As explained by R' Avigdor Nebenzahl in his book, Tik'u ba-Chodesh Shofar: Thoughts for Rosh haShanah (page 240), it was David who "chose" Jerusalem, and prayed that his choice be accepted by HaShem. When HaShem made it clear that this choice was, indeed, accepted, it was essentially an acknowledgement that HaShem "chose" Jerusalem.
I suppose a cynic could argue that David should not have made a decision without clear instructions from HaShem, or that his doing so meant that HaShem didn't really choose Jerusalem in fulfillment of the verse. But I think that a)history (and the Bible) has shown that this was, in fact, the fulfillment of the verse, in that Jerusalem has been acknowledged by billions of people around the world as G-d's Holy city ever since, and b)without a direct prophecy saying otherwise, it seems G-d was "happy" with this choice.
Many things in TaNa"Ch, not to mention events throughout history, and even in our own lives, ultimately retrospectively are revealed to have been the Will of G-d, even if He didn't directly say so. I don't know why this has to be any different. He "chose" Jerusalem when it was ready to be chosen.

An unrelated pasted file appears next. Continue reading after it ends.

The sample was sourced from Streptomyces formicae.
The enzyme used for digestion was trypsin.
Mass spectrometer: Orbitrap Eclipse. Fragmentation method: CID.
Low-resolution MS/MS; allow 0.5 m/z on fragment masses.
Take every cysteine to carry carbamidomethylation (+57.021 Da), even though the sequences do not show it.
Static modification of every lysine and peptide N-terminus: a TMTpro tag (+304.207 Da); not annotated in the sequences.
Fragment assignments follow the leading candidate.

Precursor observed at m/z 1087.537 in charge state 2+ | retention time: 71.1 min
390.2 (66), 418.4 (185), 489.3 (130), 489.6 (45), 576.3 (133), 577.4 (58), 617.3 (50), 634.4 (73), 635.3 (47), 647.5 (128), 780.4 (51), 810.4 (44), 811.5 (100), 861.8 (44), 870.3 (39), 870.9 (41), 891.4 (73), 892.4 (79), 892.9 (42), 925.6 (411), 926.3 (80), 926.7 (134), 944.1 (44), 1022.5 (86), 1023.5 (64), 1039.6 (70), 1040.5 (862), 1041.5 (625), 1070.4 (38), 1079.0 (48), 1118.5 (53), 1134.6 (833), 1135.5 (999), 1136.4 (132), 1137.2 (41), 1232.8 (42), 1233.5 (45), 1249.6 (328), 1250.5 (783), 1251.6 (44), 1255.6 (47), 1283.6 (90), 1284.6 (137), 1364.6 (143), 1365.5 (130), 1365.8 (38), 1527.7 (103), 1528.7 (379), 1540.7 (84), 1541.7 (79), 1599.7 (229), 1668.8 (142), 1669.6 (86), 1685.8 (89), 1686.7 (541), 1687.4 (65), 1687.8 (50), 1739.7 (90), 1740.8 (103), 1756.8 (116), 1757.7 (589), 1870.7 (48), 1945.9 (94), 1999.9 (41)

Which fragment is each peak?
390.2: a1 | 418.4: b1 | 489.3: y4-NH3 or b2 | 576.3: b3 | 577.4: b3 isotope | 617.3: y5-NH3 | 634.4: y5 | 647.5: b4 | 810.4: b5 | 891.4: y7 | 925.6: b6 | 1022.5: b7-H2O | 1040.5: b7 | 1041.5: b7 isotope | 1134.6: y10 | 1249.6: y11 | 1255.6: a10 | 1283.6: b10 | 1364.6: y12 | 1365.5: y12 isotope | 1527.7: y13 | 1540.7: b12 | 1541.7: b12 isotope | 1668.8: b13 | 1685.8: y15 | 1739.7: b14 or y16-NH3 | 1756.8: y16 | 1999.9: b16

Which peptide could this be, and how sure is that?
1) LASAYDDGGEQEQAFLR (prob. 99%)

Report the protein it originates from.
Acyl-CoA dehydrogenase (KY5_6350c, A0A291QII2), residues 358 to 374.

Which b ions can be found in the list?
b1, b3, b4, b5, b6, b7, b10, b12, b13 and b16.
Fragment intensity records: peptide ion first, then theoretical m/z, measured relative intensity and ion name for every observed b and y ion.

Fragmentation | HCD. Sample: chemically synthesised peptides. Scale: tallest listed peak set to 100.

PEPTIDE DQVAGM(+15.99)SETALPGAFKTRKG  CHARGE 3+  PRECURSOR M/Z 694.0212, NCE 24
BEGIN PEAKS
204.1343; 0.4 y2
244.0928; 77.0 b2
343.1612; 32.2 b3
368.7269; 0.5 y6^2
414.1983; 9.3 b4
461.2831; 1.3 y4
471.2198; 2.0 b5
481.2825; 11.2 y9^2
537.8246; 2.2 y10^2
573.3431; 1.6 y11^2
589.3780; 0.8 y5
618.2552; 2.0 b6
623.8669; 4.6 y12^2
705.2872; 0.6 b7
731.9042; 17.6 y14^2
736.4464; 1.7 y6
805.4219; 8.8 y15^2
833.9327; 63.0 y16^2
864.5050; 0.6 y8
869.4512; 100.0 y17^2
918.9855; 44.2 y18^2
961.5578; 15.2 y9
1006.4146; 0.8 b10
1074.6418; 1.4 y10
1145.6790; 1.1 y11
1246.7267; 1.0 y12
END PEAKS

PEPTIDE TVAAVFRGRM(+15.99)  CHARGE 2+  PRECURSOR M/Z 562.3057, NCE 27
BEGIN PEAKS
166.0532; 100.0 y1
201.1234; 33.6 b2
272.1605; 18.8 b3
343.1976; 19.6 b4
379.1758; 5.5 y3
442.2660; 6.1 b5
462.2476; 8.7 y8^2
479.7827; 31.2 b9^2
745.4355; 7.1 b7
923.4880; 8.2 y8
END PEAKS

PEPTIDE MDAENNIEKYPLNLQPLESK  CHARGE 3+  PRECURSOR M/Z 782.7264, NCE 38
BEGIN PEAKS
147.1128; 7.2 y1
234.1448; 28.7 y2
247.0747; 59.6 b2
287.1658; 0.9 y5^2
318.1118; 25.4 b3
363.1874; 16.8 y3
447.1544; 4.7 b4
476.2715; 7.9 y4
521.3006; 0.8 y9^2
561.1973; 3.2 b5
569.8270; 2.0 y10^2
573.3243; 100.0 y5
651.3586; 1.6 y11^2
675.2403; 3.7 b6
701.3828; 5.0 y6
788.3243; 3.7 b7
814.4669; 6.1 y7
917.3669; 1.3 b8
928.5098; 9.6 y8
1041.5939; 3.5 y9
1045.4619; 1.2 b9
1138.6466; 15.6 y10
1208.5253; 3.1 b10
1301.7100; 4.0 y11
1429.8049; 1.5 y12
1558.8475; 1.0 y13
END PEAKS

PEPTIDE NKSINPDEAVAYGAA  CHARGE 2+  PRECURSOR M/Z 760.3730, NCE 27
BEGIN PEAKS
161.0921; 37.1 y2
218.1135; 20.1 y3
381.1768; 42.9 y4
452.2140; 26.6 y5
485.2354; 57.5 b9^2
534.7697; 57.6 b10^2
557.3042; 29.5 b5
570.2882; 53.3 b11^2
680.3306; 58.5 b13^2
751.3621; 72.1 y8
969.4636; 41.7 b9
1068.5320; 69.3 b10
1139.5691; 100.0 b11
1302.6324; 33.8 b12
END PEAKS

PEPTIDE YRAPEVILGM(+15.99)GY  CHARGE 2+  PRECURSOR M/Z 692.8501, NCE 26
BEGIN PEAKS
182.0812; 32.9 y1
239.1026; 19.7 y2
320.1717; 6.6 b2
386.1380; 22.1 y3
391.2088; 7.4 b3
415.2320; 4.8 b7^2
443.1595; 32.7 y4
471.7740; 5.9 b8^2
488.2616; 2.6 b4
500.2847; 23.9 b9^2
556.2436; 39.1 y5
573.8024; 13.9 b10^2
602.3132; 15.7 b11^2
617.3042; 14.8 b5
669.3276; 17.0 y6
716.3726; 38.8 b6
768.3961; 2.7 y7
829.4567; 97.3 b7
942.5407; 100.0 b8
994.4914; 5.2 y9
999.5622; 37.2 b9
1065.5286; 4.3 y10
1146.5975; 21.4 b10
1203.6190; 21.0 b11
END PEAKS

Did He "know" that He would later "choose" Jerusalem?* I think it was very likely*, as Jewish tradition also tells us that Jerusalem was regarded by Shem as perfect, as well as the place that HaShem told Avraham to go to offer his son Yitzhak. It is also identified by some (though not all) commentaries as the place where Ya'akov had his dream about the angels on the ladder.
If there weren't something special about Jerusalem, I don't think it would have stood the test of prophecy and time.
*(Broadly speaking, I think, questions about G-d's future knowledge are outside the scope of this particular question. My wording is meant as a plain-language answer without getting into those deeper philosophical issues.)